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Sunday, 15 July 2012

Evidence failed to link gangster to guns

20:02 |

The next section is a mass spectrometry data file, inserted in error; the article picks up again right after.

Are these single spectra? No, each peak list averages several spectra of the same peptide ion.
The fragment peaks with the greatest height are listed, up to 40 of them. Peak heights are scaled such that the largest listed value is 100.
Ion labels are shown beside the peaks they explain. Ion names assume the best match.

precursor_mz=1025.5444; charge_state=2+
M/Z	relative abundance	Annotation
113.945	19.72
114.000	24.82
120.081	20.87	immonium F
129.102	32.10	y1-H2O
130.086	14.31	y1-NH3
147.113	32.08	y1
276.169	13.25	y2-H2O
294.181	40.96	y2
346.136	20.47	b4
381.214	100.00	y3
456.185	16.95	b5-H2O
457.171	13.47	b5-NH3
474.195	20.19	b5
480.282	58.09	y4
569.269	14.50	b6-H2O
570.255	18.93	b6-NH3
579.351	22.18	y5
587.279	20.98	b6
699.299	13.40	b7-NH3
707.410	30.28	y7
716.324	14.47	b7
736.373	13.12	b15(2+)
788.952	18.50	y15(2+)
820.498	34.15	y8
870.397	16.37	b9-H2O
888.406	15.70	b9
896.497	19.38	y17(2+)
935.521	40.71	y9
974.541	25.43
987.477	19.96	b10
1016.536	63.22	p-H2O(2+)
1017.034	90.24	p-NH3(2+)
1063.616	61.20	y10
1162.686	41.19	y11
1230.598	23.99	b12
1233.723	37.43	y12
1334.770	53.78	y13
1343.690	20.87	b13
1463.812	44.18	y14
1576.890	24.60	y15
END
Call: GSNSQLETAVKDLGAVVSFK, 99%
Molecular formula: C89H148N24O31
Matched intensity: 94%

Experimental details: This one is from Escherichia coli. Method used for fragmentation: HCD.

Ammunition and gun parts found in a garage linked to convicted gangster Boby Sanghera were inadmissible at his trial because there was no proof the items were his, a B.C. Supreme Court judge ruled. On Friday, Justice Heather Holmes released her reasons for disallowing the evidence at the trial of Sanghera, two of his cousins and two associates earlier this year. Despite the disallowed evidence, Sanghera was convicted on four firearms' charges and sentenced in May to seven years in jail, minus time served. A month before Sanghera was caught in a car with hidden guns in November 2008, Vancouver Police had searched the garage of his southeast Vancouver home and seized the sawed-off butt portions of two long guns, a pistol magazine loaded with 9-mm ammunition, two boxes of 9-mm ammunition and five boxes of 40-calibre ammunition. During the trial, the prosecution argued the firearms-related material should be allowed into evidence, but Holmes ruled it inadmissible. On Friday, she explained that several other adults had regular access to Sanghera's garage, so it would be impossible to say the items seized belonged to him. "On the evidence, any link between the items seized from the garage and Boby Sangh-era is not strong," Holmes said. "The home on the property on which the detached garage was located was occupied by several other adults in addition to Boby Sanghera and his wife and child or children." The Crown had argued the items in the garage "would show that the accused had access to firearms and the opportunity to possess them, and were there-fore more likely to have been in possession of the guns that are relevant to the firearms-related charges against them." But Holmes disagreed: "It is not at all clear that the proposed evidence is logically probative of an issue in the trial," she said. "If it is, its probative value is certainly outweighed by its prejudicial effect." At the time of Sanghera's arrest, Vancouver police blamed his gang and its rivals for dozens of shootings across the city's south slope in 2008 and launched an undercover operation dubbed Project Rebellion to catch them.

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